Starring Jennifer Lopez et al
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Filmmaker Michael Apted (Enigma, The World Is Not Enough) directs a strong cast led by Jennifer Lopez (Maid in Manhattan, Out of Sight), with support from Juliette Lewis (Cape Fear, Natural Born Killers), Noah Wyle (TV's ER, Donnie Darko) and Bill Campbell (TV's Tales of the City). Slim (Lopez) marries Mitch (Campbell) and settles into becoming the loving wife and mother building a happy family. Things begin to change when Mitch shows signs of infidelity and launches into a succession of violent attacks forcing Slim to flee with their young daughter. A long, arduous chase takes place with Mitch enlisting Robbie (Wyle) to track down Slim. However it soon becomes clear that the only way to put an end to her situation is for Slim to take control and stand up to him, killing him before he kills her.
Steve, . 26 March 2003
A film review by Steve Rhodes
Copyright 2002 Steve Rhodes
ENOUGH is a completely satisfying, even if not exactly original, thriller starring a terrific Jennifer Lopez as an abused wife whose pain is palpable. Nicholas Kazan's script keeps most of the story's focus on the running and hiding, as Slim (Lopez) takes her daughter Gracie (Tessa Allen) away, far away, from Mitch (Billy Campbell), Slim's extremely dangerous husband. The movie's PG-13 rating works to its advantage by precluding the gory excesses possible in an R-rated picture. This is an intense and frightening film, but one that avoids going over the top, with the emphasis more on the planning and execution than on the action itself.
The secret of the movie's success? Its amazingly versatile and accomplished director, Michael Apted, who has done everything from a Bond picture (THE WORLD IS NOT ENOUGH) to a war-time romantic thriller (ENIGMA) to the best documentary series ever made, the 7/14/21/28/35/42 UP collection. This time Apted is able to make you care and make you jump. Working with a great cast, he fashions characters that are genuine and frightening. Even when he telegraphs his punches way in advance, he still has you jumping on queue. He has you in his power, but he uses that power to weave his story and not merely to manipulate his audience.
When the story starts, Slim and her buddy Ginny (Juliette Lewis) are waitresses in a diner. One day, in walks Mitch, and, in no time at all, Mitch and Slim are hitched. Really hitched. When she catches him cheating, he doesn't deny it but threatens her and then slugs her -- hard. "I make the money here, so I set the rules," he explains, laying down the law. These rules include all of the infidelity he wants and no divorce. She's his forever. The "till death do us part" portion of the wedding vows is loudly shouted in the script's subtext. Mitch puts it best when he threatens her with, "Do you have any idea how bad things can get?" She does, so, after a few false starts, she gets herself a false identity and skips town with her daughter by her side.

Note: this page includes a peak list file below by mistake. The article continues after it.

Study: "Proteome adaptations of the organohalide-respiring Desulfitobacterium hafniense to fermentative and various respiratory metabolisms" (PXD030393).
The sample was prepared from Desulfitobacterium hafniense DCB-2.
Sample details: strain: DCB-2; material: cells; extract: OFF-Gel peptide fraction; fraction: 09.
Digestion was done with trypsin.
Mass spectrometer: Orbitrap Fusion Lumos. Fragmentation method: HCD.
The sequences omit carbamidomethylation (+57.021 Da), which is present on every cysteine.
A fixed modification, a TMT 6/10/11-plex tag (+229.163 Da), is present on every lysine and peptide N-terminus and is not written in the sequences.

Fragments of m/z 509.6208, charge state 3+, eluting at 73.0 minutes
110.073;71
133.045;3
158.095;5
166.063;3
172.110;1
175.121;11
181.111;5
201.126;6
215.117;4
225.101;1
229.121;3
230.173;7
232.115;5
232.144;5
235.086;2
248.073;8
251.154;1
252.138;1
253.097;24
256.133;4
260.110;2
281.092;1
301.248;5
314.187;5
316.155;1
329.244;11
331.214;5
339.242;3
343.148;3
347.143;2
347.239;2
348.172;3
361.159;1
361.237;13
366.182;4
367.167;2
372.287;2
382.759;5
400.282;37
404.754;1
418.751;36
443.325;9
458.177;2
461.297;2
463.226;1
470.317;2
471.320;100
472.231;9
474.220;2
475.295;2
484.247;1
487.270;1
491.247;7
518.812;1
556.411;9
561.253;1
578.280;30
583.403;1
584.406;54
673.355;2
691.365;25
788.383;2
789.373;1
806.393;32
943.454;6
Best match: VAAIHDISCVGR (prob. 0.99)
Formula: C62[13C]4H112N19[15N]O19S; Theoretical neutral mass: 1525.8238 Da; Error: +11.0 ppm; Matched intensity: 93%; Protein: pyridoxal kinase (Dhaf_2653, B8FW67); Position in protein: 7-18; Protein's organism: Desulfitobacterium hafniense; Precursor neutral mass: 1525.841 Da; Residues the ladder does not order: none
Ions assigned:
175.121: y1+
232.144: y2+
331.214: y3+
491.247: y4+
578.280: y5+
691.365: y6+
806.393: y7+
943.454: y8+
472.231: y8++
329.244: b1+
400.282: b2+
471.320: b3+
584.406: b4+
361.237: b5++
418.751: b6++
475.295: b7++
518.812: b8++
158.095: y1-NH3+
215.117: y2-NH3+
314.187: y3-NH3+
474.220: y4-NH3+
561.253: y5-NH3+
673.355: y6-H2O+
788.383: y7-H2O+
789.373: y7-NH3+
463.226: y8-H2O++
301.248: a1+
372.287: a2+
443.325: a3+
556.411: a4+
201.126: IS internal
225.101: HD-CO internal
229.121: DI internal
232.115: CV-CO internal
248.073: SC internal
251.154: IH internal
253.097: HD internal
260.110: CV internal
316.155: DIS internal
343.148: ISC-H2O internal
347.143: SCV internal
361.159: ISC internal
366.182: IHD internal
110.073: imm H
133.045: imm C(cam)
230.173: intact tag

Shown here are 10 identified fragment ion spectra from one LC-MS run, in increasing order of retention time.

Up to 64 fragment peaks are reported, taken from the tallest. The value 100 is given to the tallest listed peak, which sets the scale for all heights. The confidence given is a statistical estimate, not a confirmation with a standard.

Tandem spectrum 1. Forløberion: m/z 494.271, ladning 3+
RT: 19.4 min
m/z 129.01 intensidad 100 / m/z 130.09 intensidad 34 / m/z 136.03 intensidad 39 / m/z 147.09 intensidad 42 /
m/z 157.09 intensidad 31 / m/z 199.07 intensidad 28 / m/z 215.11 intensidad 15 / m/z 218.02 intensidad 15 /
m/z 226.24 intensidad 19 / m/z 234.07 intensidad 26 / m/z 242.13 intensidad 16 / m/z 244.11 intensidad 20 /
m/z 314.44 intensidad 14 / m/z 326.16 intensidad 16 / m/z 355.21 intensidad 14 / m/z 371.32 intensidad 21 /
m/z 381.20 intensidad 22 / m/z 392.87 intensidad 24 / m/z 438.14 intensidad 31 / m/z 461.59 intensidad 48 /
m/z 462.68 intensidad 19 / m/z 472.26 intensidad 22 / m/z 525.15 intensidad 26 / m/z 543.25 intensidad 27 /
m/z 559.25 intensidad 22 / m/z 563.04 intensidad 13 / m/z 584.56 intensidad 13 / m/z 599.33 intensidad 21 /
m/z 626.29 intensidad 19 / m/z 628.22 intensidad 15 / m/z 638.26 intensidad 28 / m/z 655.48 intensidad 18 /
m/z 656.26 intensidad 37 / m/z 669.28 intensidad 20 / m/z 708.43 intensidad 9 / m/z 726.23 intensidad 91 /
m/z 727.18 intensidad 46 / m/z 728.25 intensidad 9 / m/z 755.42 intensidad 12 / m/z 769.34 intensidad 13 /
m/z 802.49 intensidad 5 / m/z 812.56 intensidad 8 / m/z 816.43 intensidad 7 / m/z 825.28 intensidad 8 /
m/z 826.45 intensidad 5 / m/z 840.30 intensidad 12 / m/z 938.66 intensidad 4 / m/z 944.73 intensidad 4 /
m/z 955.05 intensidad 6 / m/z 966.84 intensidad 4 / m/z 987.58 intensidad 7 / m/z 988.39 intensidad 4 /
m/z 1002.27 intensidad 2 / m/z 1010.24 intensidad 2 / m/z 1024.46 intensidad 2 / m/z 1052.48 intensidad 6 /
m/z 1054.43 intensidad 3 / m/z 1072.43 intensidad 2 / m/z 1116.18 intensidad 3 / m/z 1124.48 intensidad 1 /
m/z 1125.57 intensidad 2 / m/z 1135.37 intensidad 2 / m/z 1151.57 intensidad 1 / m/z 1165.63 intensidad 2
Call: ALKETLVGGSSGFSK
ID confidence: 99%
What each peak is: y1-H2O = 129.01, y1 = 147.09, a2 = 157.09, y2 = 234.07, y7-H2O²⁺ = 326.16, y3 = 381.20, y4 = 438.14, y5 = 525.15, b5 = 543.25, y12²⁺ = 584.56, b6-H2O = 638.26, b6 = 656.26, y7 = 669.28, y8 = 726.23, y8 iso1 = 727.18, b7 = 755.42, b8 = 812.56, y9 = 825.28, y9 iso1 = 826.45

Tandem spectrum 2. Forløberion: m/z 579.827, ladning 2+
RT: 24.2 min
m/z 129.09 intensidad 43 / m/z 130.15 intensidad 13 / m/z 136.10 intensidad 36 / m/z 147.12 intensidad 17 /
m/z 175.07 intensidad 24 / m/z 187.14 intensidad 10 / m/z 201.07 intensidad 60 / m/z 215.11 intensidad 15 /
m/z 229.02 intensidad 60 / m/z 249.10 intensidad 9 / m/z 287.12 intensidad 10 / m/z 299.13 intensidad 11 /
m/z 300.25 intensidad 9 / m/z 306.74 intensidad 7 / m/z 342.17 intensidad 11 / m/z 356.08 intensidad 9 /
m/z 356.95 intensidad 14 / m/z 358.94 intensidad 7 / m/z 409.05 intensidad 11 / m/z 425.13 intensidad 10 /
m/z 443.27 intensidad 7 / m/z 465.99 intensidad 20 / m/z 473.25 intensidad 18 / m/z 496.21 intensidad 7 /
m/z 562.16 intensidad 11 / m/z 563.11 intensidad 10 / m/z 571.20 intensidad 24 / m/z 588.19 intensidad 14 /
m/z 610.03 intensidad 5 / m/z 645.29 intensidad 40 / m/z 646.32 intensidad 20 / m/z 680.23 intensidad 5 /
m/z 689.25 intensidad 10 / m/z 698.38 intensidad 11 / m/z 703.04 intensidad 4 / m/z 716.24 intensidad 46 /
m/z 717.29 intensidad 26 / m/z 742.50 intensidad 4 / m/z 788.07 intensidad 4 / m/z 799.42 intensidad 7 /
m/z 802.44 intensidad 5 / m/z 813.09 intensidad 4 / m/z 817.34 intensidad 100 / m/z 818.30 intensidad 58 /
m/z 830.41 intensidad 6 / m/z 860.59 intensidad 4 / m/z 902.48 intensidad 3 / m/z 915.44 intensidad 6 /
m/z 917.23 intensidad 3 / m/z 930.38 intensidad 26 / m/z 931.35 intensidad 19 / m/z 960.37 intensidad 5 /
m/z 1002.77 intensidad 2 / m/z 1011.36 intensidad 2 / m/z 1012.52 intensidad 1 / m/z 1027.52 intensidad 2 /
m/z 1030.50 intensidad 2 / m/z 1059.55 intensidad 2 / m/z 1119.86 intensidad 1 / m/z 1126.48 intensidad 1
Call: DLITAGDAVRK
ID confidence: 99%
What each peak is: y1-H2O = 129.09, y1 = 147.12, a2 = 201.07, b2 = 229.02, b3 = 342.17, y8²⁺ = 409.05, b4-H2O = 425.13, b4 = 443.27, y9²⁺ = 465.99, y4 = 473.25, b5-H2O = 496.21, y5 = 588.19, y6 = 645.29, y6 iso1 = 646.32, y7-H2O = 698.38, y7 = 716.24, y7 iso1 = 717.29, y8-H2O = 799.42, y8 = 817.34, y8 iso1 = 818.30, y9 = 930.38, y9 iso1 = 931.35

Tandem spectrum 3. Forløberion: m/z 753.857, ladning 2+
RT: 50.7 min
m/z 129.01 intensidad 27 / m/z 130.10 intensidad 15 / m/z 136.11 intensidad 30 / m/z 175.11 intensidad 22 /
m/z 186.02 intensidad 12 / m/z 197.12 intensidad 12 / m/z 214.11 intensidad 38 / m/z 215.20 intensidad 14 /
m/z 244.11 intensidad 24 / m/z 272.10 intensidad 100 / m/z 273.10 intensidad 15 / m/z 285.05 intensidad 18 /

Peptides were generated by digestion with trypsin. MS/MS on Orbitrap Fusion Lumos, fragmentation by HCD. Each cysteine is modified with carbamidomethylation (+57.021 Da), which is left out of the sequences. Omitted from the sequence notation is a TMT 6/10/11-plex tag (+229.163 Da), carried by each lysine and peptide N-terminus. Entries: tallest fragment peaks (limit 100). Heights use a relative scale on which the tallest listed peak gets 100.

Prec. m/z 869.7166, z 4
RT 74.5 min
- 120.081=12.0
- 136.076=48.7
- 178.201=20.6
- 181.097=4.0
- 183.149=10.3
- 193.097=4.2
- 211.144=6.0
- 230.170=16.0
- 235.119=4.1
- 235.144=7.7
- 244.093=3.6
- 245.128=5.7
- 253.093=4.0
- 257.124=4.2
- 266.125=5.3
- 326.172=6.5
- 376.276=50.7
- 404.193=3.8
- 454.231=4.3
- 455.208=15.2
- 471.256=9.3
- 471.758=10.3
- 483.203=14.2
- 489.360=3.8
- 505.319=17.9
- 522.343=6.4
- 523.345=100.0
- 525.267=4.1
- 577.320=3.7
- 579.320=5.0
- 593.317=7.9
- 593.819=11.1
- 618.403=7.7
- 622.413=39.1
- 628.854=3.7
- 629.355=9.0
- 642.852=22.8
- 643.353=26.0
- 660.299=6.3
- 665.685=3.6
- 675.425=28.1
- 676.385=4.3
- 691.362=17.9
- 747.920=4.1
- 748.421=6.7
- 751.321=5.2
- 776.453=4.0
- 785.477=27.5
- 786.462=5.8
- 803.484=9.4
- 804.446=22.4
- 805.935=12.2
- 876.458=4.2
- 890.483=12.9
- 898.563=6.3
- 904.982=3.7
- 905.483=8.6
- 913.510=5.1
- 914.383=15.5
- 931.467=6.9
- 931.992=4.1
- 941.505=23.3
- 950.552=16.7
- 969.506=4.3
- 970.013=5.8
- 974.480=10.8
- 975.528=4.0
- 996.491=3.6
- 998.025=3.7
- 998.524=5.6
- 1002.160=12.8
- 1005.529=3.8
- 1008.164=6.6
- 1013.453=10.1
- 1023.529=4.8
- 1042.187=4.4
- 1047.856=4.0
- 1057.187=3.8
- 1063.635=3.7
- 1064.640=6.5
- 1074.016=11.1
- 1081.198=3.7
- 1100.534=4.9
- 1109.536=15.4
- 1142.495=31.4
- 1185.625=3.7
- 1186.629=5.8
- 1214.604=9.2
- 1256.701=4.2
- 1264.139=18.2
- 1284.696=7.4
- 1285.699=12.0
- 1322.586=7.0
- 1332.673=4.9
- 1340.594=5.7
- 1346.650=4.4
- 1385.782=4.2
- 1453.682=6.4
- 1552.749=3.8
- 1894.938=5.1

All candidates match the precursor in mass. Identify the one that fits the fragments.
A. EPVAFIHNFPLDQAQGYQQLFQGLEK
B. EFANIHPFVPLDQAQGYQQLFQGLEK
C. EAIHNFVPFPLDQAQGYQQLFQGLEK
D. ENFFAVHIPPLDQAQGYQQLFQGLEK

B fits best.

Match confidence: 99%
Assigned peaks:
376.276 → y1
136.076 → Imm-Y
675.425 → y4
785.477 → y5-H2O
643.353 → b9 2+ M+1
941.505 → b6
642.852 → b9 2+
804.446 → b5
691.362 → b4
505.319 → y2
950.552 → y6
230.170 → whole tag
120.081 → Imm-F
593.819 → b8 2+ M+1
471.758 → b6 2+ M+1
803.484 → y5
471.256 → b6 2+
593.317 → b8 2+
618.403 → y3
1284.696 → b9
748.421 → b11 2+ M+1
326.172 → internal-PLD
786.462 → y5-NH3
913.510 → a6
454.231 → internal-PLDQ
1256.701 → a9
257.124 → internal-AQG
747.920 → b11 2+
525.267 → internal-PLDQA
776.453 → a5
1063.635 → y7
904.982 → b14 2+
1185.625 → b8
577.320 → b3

Some will have quibbles about the movie's messages. One part, however, is painfully true. When she first goes to the police station, she answers her own questions about what the police can do to protect a wife from an insanely violent husband. A restraining order, she points out to the desk sergeant, is just a piece of paper. If her husband comes after her, what can she do? "Throw it at him?"
Don't be surprised if your audience is like ours. They were ready to kill Mitch. If you're looking for an intelligent movie in which you can release your pent up anger, ENOUGH is just the ticket you need.
ENOUGH runs 1:55. It is rated PG-13 for "intense scenes of domestic violence, some sensuality and language" and would be acceptable for kids around 12 and up.
My son Jeffrey, age 13, gave it ***. He liked it all, especially Lopez's acting and the realness of the fighting
Kate, South Africa. 10 July 2015
So difficult to find a retailer who could provide me with this movie... So happy I have it now
Region 2 - Europe (except Russia, Ukraine, and Belarus), Middle East, Egypt, Japan, South Africa, Swaziland, Lesotho, Greenland, French Overseas departments and territories.